What I'm reading: Compulsion, by Jonathan Kellerman
What I'm working on: Plotting back story for Fozzie's book.
I'm about to depart for a family celebration in New York; my mother-in-law turned 90, and we all decided to gather to celebrate. I'm not taking my laptop, so I'm leaving the Internet behind. Three of us are trying to consolidate as much as possible into one checked bag--since my daughter is visiting from Ireland, she brought some excellent distilled spirits to give as gifts, and those can't be checked. I may be able to go four days with no Internet, but definitely can't go four days without books. But space is an issue.
Not to worry; I have my eBookwise loaded with 5 new books, which should be enough, given all the family activities planned. The reader takes up about as much room as a paperback, and it's my favorite way to read when I travel. But how much good am I doing the environment by cutting down on paper books? After all, it runs on batteries and I use electricity when I have to re-charge it, after about 12 hours of reading time. In addition to saving space, I'm saving trees.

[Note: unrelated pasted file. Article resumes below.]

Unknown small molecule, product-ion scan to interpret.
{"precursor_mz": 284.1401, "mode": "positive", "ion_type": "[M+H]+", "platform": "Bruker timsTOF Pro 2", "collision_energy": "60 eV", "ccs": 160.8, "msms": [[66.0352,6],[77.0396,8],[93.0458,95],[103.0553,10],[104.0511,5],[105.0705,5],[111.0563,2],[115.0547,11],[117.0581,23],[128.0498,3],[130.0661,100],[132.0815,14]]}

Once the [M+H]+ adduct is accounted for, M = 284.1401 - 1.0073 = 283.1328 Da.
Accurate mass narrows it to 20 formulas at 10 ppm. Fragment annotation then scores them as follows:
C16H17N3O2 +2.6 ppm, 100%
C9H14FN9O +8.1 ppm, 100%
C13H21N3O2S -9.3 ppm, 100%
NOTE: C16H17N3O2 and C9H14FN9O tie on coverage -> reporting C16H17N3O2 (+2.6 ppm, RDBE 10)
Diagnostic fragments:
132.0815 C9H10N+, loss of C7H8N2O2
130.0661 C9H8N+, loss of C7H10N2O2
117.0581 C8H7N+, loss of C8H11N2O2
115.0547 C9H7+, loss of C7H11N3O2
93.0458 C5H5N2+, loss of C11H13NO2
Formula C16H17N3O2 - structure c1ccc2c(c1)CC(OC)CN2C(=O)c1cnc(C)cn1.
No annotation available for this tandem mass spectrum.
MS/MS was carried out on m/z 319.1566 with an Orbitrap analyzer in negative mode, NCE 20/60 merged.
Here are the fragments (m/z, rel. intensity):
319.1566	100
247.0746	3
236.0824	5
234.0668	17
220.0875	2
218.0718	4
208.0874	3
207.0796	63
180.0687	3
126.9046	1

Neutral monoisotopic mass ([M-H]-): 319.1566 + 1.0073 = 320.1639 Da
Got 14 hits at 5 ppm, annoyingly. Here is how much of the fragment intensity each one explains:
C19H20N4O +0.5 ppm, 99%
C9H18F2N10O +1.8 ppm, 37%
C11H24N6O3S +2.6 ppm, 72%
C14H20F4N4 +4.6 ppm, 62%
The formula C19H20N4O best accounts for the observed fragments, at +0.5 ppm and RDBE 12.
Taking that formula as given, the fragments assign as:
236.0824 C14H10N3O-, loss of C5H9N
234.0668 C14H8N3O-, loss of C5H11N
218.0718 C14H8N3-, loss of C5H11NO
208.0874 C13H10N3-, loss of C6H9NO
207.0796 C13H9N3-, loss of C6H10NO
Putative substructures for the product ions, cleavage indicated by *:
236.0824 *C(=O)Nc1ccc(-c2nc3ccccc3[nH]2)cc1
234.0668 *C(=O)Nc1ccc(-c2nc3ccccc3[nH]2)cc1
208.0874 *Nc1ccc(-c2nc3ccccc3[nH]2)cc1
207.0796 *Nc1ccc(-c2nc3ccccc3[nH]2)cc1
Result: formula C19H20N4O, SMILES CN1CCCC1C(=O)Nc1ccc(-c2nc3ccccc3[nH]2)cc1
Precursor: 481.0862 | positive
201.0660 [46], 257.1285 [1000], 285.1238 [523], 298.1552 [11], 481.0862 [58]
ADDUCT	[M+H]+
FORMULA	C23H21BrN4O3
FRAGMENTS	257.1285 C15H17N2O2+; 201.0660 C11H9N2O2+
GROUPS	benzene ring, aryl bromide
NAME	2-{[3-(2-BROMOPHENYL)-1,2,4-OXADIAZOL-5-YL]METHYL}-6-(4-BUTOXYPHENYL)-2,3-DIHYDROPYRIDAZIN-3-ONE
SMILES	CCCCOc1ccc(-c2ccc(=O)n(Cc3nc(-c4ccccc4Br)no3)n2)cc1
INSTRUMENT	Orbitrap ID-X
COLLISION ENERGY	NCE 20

I discovered some interesting facts.
Reducing paper use does more than save trees. Pulp and paper mills are also a major source of pollution. They release into the air CO2, nitrogen oxides (NOx), sulfur oxides (SOx), carbon monoxide, and particulates, which contribute to global warming, smog, acid rain, and respiratory problems. In addition, bleaching paper with chlorine can produce dioxin, which is known to cause cancer. Paper mills also produce large amounts of solid waste and require a lot of water. The industry is trying to clean up, but anyone who's driven past a paper mill has smelled the challenge.
You can read the entire article here. The article says that we're probably 50 years away from e-books being widely used, but hey, it's a start. I'm not looking to replace my entire library with e-books, but having an alternative helps.